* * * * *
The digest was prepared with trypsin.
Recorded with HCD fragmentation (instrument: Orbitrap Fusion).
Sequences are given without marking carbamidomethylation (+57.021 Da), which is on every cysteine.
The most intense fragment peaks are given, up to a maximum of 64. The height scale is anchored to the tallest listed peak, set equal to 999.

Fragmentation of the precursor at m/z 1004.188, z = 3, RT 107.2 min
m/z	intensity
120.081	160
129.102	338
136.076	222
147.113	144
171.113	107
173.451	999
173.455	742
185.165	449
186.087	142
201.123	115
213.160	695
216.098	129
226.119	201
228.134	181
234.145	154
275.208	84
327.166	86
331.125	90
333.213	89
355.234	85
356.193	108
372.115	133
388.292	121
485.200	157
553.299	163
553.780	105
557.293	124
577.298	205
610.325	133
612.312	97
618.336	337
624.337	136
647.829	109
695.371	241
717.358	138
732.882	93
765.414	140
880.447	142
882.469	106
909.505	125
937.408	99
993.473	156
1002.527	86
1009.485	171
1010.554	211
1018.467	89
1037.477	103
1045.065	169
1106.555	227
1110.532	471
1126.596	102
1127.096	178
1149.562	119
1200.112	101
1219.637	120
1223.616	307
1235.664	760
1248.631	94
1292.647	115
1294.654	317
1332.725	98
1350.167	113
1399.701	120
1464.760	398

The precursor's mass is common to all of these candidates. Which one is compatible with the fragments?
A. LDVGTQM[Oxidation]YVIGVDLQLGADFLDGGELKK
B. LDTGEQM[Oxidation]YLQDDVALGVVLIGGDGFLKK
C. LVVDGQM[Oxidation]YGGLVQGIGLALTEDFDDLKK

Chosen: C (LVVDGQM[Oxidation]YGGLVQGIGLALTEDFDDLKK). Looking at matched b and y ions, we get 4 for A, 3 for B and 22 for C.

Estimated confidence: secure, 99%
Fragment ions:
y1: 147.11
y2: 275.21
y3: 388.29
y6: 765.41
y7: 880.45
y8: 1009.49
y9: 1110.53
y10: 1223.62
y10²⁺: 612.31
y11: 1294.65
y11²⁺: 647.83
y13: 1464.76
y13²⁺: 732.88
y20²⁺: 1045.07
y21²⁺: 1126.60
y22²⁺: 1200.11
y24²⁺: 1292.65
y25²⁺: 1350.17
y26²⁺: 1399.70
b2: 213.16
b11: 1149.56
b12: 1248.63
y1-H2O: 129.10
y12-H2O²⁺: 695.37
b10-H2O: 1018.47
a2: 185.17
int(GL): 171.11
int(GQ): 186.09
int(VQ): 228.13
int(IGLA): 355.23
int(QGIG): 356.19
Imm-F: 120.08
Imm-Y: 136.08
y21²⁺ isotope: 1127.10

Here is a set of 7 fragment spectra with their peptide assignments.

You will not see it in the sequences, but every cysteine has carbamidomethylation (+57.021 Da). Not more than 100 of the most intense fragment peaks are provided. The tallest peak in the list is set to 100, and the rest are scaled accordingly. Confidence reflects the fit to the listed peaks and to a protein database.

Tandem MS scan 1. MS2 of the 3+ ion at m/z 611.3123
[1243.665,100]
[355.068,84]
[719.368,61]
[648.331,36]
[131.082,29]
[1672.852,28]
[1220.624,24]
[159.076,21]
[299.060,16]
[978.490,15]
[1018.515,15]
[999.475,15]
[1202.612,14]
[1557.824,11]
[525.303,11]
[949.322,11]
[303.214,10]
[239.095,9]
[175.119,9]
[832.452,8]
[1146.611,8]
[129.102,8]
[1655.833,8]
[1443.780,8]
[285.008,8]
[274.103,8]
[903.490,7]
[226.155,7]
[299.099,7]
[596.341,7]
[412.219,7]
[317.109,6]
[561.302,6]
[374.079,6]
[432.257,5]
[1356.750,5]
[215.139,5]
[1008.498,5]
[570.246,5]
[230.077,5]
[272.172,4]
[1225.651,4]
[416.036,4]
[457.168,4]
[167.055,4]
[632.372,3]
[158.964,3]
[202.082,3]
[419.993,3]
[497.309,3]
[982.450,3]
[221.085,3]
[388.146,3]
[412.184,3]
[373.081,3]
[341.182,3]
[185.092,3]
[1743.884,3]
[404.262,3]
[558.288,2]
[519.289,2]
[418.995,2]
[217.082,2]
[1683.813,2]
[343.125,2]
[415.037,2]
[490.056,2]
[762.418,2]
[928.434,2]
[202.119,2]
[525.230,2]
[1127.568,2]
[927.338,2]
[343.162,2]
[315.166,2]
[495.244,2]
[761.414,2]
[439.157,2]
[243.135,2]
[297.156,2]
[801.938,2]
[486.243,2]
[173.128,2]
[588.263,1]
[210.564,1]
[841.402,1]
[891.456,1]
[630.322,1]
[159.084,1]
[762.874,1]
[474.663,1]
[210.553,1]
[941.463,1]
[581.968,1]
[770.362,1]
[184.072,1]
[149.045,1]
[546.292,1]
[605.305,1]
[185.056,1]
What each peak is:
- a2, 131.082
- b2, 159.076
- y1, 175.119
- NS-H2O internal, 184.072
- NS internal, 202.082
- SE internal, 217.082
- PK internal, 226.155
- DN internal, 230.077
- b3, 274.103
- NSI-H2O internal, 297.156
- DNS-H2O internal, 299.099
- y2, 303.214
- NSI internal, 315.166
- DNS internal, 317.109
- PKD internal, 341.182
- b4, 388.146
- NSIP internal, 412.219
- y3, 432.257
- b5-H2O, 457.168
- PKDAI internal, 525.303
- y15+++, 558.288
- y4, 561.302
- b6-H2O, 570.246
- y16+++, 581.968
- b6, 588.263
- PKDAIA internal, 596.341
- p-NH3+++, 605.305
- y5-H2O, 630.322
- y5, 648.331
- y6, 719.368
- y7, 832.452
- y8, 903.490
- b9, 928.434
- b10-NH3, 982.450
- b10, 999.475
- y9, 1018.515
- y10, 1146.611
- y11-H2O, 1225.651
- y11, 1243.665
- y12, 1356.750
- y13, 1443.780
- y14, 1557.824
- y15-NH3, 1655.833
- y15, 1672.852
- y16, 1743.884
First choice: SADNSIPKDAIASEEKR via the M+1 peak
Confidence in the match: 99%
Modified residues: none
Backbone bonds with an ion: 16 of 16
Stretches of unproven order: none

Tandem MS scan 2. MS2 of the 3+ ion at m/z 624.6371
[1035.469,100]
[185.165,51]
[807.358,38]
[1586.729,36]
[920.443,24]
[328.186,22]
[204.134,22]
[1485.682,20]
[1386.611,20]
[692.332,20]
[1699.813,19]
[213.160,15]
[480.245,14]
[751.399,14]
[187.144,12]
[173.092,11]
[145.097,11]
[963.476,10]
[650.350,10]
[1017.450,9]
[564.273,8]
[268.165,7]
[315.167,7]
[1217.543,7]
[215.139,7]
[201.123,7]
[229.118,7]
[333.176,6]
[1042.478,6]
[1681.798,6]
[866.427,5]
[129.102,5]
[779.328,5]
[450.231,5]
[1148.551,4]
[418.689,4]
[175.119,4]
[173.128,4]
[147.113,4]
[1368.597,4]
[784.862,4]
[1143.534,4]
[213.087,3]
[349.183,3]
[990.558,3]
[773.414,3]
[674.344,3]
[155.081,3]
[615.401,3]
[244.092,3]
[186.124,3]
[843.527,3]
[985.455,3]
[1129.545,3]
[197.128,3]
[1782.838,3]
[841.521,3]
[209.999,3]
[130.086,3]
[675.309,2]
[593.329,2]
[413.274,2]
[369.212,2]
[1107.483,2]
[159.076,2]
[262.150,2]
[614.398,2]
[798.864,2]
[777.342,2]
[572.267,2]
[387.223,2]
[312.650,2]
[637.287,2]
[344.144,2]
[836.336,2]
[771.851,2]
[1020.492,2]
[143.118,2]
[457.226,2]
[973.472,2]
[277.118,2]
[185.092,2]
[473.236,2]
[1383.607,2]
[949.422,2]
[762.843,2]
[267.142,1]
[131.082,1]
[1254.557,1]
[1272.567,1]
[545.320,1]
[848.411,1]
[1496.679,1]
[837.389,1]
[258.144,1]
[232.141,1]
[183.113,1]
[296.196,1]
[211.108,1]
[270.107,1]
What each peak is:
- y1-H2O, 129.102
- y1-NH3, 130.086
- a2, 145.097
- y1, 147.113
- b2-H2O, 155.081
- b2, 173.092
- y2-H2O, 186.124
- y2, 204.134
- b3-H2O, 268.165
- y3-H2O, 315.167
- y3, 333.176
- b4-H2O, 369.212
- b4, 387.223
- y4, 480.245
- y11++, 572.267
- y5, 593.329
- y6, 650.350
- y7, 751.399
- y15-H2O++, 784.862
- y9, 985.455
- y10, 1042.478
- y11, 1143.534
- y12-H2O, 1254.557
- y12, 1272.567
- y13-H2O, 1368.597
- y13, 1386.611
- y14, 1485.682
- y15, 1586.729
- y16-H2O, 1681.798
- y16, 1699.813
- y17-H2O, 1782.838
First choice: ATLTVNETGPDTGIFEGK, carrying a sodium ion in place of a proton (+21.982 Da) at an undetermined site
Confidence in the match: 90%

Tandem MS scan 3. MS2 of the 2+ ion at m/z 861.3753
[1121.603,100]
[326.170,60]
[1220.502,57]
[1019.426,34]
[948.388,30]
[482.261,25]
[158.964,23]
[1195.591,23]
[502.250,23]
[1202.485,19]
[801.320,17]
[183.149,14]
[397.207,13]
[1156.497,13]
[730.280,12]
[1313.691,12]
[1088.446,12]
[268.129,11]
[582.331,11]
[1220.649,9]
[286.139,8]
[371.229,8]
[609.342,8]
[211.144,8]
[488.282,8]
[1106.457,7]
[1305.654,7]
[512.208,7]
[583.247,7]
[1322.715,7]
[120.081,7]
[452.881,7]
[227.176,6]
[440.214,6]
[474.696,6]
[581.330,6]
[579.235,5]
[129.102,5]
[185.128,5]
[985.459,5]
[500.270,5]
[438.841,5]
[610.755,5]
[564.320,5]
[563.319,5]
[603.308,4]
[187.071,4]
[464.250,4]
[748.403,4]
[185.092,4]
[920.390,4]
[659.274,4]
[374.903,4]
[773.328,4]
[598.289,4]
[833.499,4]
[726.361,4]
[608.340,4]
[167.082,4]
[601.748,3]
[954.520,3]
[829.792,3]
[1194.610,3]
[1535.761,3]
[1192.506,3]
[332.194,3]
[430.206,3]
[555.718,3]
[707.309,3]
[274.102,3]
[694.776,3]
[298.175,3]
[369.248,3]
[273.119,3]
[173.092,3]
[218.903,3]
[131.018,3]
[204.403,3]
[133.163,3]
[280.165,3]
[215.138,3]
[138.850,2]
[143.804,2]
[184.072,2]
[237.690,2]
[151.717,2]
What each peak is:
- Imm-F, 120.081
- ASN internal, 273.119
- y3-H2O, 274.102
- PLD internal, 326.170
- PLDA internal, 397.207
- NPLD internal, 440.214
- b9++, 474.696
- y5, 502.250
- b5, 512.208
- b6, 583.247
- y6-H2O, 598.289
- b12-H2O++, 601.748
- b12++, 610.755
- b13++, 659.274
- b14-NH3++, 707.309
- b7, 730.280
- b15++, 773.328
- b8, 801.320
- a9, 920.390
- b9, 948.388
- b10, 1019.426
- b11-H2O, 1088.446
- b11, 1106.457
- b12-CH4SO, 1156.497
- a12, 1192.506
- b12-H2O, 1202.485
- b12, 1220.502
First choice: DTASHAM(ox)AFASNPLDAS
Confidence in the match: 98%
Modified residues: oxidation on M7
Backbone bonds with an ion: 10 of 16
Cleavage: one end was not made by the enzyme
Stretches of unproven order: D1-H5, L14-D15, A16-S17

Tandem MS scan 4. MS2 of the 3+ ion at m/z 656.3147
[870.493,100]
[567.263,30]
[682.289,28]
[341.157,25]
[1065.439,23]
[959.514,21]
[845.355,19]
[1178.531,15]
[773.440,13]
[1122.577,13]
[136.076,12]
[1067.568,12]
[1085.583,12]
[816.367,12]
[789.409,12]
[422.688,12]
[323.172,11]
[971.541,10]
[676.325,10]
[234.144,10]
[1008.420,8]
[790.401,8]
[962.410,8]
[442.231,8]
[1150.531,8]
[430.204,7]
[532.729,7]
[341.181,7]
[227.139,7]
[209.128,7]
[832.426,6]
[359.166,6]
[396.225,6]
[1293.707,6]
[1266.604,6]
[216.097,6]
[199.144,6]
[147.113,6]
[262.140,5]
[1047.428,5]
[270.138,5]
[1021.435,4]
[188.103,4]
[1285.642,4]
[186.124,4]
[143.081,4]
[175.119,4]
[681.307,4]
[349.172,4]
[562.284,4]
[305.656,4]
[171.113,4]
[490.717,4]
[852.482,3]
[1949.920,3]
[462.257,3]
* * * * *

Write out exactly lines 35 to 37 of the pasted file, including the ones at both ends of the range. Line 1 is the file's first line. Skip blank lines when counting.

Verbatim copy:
610.325	133
612.312	97
618.336	337